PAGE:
Mustafa Domanic at PostGlobal

Mustafa Domanic

Istanbul, Turkey

Mustafa Domanic is an online activist and blogger. He contributes to several blogs on Turkish current affairs as well as global political issues including foreignsight.blogspot.com. Close.

Mustafa Domanic

Istanbul, Turkey

Mustafa Domanic is an online activist and blogger. He contributes to several blogs on Turkish current affairs as well as global political issues including foreignsight.blogspot.com. more »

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Internet Alone Won't Change Politics

The Current Discussion: Egypt has detained a number of its citizens for using the social networking site Facebook to organize anti-government protests. What online sites are most effective in influencing politics -- and is the impact positive?

When I first read Jack Fairweather's report on "Egypt's Facebook Revolution" a few days ago, I was immediately reminded of what happened in Turkey back in 2007. Around a million Turks had just joined the Facebook craze and it was the only subject heard in the streets besides, of course, politics. Obviously, it wasn't long before the two subjects inevitably merged.

In a very short time, Facebook was flooded with political groups of all sorts trying to attract like-minded users. The supporters of Turkey's two main secularist opposition parties were quick to create groups with thousands of members which enabled them to organize some of the largest public demonstrations seen in modern Turkish history. Yet in the end, both the rallies and the massive online groups proved useless when the opposition bitterly lost all the elections and parliamentary votes that their enthusiastic web supporters had campaigned for. What I learned from the vain activism of the Turkish secularists was this: Without grass-roots action on the field, online political activism is useless.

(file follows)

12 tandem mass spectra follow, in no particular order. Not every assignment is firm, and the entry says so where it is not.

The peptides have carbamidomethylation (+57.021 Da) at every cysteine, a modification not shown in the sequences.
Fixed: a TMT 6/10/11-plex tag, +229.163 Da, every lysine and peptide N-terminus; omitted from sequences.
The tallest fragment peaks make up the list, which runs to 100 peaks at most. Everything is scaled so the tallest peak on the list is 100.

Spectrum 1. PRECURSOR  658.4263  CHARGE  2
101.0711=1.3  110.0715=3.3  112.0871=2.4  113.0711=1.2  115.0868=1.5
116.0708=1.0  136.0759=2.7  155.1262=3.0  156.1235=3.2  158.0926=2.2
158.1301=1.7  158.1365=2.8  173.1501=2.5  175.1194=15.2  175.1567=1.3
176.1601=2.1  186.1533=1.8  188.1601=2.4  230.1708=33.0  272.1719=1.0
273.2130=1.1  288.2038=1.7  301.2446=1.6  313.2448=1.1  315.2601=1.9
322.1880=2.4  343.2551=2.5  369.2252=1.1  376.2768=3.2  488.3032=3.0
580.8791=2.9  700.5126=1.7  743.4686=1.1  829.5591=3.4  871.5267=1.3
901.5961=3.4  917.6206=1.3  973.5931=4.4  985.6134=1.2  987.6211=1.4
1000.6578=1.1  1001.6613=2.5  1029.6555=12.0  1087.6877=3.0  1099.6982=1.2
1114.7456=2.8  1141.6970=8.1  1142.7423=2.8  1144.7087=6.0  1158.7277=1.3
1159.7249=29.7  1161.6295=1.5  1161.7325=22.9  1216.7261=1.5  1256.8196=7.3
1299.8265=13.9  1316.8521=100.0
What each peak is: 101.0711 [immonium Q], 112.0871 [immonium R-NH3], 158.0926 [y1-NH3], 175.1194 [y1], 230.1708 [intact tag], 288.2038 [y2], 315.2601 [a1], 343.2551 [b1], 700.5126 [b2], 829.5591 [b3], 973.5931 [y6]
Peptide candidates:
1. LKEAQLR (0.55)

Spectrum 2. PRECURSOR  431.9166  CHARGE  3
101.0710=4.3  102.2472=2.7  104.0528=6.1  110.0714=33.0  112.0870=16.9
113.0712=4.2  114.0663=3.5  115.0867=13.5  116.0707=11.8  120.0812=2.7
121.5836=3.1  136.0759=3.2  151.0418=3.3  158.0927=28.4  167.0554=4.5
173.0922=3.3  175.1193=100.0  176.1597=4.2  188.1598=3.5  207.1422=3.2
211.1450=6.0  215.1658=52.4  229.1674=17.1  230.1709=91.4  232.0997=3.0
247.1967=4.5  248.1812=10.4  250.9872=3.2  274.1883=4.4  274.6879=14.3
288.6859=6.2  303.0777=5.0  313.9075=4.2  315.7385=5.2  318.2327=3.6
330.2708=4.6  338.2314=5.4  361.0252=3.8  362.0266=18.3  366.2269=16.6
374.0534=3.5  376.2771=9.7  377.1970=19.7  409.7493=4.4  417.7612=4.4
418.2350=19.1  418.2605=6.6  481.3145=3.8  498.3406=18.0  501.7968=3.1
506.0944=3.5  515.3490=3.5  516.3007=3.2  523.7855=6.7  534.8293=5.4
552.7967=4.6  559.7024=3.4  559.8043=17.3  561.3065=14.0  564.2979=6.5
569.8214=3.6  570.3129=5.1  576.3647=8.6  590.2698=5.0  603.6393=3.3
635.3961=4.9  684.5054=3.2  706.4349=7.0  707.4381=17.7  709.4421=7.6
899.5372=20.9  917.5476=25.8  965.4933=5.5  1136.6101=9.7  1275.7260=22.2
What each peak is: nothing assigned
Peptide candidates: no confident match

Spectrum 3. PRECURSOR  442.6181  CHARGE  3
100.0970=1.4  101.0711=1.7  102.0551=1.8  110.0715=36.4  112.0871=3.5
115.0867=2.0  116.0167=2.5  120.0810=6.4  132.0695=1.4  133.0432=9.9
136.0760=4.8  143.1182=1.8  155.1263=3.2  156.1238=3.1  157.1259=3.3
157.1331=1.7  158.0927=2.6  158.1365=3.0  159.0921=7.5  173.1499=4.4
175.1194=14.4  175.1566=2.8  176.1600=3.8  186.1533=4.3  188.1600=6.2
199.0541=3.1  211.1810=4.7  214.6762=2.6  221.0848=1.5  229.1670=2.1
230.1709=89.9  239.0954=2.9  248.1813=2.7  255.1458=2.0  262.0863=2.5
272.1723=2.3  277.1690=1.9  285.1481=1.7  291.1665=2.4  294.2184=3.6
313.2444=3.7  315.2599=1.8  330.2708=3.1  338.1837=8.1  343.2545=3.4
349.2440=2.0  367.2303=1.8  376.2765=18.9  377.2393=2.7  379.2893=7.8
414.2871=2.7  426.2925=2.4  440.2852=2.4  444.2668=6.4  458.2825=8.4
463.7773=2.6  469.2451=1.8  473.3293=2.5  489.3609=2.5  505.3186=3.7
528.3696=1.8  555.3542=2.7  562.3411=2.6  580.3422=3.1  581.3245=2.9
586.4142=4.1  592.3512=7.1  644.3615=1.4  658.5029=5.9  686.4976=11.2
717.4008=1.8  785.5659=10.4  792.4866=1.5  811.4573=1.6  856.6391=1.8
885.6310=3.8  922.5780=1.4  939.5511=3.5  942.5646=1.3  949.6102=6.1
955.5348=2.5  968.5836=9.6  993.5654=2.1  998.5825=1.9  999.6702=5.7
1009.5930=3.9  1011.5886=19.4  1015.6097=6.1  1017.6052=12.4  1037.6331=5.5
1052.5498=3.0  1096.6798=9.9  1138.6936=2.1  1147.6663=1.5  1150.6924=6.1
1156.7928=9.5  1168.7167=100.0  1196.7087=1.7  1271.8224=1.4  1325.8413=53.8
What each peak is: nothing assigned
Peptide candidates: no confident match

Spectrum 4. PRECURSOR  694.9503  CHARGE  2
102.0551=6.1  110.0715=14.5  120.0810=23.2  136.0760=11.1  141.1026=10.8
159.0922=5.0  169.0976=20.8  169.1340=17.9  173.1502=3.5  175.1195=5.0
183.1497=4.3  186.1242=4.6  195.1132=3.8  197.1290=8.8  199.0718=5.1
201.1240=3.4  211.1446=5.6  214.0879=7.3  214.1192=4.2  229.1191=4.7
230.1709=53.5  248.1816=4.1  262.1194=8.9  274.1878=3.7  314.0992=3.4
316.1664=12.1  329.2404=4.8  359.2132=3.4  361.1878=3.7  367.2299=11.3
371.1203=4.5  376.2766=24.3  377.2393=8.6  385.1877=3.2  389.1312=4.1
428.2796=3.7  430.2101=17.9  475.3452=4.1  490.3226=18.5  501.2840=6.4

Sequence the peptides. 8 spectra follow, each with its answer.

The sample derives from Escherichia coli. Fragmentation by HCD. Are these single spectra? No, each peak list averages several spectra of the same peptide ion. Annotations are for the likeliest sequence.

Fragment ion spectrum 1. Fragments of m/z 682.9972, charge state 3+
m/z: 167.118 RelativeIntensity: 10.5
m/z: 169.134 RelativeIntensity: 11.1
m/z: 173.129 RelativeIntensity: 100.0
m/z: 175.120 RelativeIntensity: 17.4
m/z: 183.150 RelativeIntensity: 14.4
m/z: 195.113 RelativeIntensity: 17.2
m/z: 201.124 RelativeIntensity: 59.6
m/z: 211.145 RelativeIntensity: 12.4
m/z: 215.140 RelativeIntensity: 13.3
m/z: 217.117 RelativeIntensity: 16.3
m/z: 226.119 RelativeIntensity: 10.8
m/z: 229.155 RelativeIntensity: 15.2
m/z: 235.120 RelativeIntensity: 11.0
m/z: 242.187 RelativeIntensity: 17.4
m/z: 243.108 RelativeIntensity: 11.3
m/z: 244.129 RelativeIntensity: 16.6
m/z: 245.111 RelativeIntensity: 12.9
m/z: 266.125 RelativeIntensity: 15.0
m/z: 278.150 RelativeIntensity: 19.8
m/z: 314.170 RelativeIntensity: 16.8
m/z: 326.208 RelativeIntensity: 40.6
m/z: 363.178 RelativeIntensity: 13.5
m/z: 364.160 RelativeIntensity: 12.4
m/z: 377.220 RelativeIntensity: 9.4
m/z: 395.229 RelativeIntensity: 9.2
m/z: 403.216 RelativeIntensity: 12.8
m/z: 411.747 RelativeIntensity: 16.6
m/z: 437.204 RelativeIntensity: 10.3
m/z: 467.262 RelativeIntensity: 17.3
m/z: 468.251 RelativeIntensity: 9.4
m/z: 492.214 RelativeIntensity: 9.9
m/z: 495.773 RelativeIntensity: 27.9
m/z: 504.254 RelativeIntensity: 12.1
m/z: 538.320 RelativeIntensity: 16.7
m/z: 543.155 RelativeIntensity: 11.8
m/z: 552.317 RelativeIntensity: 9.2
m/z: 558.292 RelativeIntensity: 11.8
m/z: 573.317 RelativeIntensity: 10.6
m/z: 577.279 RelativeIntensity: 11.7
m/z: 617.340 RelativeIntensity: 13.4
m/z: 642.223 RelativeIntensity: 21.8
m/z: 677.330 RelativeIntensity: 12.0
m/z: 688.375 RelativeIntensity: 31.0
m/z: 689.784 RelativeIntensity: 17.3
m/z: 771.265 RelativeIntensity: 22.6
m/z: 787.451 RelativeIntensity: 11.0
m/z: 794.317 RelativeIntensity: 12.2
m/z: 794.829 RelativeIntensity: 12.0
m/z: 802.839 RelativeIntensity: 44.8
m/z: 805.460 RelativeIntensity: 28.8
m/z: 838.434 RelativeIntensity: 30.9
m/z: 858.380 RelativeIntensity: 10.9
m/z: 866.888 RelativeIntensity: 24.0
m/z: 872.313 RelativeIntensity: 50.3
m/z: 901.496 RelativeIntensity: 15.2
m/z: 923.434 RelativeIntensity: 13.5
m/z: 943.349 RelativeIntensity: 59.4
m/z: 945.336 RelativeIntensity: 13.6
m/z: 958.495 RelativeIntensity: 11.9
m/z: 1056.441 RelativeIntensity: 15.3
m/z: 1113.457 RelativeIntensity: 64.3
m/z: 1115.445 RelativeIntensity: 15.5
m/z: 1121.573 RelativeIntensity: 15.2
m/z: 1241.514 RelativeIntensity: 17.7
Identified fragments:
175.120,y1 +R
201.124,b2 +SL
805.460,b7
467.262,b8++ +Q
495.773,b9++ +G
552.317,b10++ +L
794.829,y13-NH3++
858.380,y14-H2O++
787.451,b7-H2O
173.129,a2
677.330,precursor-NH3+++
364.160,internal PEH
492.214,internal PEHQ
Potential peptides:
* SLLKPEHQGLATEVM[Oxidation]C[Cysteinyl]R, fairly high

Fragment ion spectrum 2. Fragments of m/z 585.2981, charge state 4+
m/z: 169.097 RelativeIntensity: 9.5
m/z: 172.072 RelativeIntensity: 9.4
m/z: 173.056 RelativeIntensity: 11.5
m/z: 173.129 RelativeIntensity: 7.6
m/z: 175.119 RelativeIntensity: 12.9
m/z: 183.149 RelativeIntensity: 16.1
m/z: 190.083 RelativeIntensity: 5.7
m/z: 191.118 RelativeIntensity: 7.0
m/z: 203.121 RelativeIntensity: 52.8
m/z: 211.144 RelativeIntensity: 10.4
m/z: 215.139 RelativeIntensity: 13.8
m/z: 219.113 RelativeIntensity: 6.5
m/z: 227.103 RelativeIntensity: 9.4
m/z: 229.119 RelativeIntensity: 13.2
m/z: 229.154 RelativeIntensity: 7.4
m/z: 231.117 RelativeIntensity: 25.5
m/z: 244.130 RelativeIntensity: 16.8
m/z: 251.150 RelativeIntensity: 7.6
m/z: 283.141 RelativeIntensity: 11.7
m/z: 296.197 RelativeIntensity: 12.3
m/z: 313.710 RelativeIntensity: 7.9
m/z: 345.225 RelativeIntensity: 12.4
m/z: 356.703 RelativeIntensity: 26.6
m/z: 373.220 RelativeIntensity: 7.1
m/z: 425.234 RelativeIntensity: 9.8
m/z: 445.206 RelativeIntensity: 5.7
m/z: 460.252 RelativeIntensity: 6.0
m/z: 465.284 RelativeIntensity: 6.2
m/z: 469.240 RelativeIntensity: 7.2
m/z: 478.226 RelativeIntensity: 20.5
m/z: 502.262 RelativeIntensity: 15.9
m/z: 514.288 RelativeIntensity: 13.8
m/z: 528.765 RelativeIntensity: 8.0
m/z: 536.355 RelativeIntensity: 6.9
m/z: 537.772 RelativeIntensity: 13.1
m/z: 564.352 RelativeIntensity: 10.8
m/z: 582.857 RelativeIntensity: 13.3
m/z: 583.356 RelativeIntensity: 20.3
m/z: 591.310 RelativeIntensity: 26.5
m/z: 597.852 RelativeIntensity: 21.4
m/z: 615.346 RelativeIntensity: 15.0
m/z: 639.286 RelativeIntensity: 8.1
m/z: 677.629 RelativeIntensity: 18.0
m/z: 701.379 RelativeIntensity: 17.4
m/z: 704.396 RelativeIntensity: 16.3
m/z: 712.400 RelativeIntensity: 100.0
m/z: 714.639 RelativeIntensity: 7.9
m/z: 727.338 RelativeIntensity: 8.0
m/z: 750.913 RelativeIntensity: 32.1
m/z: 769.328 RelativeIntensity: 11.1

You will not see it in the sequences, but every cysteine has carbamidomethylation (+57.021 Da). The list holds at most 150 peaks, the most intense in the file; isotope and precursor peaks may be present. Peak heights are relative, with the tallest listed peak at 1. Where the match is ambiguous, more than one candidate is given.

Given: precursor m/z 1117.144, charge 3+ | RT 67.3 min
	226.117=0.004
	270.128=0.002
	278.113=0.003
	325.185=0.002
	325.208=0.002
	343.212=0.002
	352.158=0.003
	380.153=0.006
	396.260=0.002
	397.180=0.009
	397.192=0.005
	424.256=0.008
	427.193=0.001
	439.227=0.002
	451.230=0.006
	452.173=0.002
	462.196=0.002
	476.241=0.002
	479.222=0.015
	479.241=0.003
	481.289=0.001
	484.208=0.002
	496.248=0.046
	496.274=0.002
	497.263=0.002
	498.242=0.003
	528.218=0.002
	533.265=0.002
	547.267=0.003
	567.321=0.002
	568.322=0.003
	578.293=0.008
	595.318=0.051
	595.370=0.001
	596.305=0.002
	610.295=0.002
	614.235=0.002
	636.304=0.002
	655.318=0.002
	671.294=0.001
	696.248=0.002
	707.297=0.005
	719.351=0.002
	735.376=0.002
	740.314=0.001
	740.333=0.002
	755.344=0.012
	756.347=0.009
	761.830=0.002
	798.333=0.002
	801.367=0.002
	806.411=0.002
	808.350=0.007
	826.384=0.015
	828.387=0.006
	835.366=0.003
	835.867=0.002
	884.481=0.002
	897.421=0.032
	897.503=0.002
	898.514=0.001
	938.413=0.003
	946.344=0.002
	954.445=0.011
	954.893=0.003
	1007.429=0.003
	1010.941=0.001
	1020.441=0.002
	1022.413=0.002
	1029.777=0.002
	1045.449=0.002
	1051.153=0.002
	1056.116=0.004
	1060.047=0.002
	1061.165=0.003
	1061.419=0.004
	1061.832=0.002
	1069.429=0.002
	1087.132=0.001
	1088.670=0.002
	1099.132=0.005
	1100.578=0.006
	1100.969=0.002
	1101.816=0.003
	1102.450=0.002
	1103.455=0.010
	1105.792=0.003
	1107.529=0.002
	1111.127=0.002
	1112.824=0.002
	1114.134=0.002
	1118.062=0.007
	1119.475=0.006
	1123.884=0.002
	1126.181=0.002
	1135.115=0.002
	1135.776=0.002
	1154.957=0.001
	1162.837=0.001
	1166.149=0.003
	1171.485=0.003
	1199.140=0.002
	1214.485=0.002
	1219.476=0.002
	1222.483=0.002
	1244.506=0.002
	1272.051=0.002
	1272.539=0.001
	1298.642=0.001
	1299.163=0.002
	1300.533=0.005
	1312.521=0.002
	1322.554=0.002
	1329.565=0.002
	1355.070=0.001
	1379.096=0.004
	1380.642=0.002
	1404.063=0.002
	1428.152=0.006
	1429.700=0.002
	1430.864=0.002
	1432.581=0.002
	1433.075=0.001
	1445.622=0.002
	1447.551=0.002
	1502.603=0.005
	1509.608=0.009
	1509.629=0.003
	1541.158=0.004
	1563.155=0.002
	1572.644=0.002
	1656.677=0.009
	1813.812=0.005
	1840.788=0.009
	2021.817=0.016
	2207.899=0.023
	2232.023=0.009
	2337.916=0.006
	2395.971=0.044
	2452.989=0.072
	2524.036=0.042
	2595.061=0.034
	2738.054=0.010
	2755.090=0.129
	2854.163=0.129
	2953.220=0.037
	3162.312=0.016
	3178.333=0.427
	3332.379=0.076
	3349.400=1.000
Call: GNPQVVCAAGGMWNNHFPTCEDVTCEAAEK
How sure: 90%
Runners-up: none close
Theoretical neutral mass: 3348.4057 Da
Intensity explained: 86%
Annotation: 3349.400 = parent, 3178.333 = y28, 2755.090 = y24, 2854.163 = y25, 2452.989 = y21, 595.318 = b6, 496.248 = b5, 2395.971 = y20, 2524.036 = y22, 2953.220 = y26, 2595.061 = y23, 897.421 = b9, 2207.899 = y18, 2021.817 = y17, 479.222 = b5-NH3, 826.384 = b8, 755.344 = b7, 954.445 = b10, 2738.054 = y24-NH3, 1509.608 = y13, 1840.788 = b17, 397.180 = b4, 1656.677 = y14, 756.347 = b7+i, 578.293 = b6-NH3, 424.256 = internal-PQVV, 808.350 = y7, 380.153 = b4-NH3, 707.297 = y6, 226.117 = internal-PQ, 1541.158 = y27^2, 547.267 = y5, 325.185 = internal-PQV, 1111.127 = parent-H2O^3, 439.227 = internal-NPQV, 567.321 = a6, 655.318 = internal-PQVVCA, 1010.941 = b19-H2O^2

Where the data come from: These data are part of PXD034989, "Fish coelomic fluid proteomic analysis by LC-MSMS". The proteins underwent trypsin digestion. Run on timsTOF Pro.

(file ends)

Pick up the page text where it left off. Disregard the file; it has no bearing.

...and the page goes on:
Of course, the internet has enhanced freedom of speech in most countries in unprecedented ways, by breaking government monopolies on information, communications and the media. We can say that even the sheer range of political opinions available to the public online has improved the quality of democracies around the world. Yet if we wish to start a revolution, we cannot do it from our beds with our laptops. If we want change, we have to go out and knock on the doors of those who are not our friends on Facebook and those who never used a computer.

Take Barack Obama's campaign for example; what he did was to use the internet to organize his supporters and raise millions of dollars, but what brought him success was his ability to combine this with a grass-roots campaign which tirelessly knocked on doors. America was craving for change after eight lousy years of the Bush administration, just as Egypt and Turkey now crave change after decades of failed governments. If utilizing the power of internet paid off for Obama, then it could also pay off for our agents of change – provided that they show some real leadership and the capability to combine it with some real politics.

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